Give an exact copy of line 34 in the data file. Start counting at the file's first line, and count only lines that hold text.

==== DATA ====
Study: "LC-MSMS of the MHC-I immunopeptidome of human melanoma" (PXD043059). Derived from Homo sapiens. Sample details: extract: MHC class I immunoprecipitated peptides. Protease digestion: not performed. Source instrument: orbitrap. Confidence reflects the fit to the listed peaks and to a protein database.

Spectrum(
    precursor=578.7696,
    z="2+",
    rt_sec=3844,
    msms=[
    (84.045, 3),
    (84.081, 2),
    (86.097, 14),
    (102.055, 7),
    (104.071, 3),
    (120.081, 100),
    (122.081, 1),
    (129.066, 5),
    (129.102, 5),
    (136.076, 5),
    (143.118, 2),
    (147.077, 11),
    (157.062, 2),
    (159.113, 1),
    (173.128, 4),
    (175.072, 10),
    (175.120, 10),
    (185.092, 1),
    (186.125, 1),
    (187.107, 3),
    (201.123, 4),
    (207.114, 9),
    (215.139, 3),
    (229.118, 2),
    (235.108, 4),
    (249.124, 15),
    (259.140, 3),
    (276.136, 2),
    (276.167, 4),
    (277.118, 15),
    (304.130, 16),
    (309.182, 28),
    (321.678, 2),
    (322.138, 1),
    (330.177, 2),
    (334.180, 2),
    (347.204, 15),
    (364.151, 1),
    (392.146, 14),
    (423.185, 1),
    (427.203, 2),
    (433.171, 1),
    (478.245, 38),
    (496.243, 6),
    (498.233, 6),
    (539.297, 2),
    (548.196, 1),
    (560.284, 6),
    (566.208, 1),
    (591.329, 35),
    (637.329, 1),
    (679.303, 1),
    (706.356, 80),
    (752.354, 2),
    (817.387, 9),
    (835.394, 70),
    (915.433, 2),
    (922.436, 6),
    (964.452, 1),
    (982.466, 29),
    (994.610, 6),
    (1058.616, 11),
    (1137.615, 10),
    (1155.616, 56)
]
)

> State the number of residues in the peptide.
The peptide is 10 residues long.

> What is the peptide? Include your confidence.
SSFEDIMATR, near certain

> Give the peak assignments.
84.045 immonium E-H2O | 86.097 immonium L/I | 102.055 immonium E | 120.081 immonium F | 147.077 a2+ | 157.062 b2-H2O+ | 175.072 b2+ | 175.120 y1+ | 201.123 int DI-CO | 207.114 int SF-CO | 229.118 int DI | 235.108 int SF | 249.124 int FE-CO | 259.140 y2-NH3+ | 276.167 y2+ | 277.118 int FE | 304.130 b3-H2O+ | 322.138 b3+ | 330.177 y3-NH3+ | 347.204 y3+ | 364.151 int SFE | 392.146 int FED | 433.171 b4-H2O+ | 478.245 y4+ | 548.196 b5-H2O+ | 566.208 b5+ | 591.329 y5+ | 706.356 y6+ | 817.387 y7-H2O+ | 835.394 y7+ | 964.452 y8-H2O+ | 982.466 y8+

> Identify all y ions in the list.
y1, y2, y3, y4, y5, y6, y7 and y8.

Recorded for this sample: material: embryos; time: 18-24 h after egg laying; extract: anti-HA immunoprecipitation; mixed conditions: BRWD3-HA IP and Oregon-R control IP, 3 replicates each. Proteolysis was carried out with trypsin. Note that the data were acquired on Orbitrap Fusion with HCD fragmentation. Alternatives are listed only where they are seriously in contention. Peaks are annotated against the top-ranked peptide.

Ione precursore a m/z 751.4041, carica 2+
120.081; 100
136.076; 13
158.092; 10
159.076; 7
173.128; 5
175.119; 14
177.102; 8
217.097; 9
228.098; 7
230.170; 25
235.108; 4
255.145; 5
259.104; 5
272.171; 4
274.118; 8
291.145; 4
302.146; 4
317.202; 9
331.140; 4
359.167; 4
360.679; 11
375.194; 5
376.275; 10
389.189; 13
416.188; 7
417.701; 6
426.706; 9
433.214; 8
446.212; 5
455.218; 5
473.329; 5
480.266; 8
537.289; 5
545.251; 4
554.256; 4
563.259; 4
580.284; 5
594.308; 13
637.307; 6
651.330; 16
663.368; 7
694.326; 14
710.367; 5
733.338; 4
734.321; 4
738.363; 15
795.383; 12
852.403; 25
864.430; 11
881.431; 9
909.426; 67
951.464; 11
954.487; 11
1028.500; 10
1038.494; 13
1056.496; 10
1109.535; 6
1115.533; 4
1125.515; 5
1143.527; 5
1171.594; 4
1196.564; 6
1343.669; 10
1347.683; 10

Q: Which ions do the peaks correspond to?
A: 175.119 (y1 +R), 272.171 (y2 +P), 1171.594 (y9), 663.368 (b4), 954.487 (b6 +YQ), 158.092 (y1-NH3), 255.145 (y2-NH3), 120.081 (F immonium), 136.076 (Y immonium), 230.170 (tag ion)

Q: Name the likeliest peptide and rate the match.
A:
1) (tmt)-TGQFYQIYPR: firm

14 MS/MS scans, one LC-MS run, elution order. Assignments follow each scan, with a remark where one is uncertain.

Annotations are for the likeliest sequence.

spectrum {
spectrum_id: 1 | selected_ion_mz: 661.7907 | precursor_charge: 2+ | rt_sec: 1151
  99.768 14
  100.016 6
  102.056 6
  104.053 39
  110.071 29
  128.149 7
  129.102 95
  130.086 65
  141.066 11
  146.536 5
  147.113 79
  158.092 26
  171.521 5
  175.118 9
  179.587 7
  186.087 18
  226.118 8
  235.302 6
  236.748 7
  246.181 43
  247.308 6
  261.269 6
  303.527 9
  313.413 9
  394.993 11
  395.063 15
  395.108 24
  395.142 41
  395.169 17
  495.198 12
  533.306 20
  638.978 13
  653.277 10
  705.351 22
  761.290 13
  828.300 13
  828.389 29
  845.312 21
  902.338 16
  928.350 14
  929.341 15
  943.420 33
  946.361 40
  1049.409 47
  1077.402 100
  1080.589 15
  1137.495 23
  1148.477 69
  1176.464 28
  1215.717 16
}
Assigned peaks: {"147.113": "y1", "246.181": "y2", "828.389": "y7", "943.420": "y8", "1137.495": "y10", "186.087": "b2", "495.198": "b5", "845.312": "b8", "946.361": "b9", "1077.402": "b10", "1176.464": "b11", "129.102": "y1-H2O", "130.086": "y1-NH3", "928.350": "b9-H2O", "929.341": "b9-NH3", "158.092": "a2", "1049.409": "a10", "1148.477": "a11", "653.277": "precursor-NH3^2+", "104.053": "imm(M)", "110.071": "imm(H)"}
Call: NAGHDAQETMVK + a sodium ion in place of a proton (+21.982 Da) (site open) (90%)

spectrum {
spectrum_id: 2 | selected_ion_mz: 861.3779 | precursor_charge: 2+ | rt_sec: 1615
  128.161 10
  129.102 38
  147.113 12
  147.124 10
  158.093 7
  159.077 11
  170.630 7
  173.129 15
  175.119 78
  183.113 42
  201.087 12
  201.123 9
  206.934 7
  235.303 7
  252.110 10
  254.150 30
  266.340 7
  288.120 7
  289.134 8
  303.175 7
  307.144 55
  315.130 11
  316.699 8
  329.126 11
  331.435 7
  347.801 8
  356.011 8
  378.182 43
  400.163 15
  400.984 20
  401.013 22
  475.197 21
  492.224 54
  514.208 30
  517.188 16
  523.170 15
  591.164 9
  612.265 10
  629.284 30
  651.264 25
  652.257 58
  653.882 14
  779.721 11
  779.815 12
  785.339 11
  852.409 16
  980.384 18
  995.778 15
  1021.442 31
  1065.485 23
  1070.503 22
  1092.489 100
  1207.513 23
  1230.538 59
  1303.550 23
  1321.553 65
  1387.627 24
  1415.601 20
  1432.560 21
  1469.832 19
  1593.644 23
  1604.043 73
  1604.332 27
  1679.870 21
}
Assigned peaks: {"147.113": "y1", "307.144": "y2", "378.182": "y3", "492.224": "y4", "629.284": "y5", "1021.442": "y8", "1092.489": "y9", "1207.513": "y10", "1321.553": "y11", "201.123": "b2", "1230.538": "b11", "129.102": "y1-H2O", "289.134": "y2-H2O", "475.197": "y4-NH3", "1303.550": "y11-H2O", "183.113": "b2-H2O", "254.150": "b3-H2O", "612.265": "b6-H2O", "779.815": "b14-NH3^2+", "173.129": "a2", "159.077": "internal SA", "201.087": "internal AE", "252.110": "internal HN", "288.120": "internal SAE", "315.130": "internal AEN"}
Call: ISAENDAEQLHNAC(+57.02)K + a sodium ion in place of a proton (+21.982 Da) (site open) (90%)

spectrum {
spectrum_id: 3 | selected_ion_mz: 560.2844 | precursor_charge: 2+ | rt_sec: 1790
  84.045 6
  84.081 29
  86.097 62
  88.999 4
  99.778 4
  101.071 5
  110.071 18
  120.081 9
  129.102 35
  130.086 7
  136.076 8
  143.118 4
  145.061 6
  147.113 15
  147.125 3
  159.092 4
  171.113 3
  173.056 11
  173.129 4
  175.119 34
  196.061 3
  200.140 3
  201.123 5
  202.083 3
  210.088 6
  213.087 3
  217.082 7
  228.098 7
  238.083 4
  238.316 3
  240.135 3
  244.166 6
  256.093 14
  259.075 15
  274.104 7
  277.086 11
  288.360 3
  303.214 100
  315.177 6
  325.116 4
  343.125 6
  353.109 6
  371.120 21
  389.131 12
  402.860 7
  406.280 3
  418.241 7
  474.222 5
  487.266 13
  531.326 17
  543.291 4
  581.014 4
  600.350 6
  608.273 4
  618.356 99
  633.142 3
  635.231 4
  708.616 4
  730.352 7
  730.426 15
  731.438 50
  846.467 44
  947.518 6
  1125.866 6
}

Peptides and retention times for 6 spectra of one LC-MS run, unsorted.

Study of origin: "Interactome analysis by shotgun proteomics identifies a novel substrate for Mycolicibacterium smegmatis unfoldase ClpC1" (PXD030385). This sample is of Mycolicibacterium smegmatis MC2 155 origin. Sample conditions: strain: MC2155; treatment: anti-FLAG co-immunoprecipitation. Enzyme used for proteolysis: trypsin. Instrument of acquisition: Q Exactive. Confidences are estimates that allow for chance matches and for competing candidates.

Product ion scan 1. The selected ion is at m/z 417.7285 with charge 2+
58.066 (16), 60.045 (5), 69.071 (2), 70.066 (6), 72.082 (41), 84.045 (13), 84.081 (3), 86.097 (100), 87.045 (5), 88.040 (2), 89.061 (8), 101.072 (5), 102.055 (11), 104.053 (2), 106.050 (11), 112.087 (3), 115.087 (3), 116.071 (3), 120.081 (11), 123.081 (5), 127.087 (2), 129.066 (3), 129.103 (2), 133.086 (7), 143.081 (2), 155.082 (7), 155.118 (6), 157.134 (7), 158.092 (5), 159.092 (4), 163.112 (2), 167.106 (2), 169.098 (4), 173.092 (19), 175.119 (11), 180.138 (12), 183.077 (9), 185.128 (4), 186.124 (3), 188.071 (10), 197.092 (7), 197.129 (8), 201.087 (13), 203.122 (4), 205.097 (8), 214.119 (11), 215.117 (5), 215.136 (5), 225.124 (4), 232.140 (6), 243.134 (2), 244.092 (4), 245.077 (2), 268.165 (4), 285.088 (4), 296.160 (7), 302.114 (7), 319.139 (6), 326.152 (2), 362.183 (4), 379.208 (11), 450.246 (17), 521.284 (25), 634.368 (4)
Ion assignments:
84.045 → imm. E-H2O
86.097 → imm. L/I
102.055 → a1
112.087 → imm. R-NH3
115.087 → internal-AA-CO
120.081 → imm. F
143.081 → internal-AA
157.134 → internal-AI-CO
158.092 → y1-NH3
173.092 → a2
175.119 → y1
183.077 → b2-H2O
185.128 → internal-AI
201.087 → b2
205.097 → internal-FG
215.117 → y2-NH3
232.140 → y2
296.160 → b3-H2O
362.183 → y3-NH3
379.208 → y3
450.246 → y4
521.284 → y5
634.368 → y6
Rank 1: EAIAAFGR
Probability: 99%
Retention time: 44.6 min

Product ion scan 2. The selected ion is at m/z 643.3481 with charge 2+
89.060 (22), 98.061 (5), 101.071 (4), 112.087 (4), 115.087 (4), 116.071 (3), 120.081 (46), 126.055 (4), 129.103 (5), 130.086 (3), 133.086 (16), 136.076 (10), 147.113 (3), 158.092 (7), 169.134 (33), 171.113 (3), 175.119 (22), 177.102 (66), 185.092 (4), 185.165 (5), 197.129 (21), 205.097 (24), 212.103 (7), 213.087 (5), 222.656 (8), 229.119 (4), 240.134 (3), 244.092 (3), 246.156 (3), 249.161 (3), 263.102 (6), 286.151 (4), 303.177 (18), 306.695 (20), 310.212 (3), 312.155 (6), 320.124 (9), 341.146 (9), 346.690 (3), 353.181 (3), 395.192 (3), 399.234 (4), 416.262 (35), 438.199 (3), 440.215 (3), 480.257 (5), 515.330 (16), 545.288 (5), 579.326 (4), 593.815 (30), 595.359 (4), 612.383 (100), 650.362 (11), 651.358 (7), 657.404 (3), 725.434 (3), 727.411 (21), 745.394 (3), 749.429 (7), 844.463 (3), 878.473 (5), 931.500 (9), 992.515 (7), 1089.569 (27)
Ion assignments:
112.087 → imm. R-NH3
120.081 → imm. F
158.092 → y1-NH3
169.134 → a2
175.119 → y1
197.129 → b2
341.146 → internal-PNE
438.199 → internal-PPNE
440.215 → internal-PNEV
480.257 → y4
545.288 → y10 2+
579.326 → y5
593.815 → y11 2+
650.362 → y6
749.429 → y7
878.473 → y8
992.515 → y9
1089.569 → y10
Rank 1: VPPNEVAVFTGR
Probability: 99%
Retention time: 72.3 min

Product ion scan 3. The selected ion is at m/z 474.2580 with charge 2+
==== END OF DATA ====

    (276.136, 2),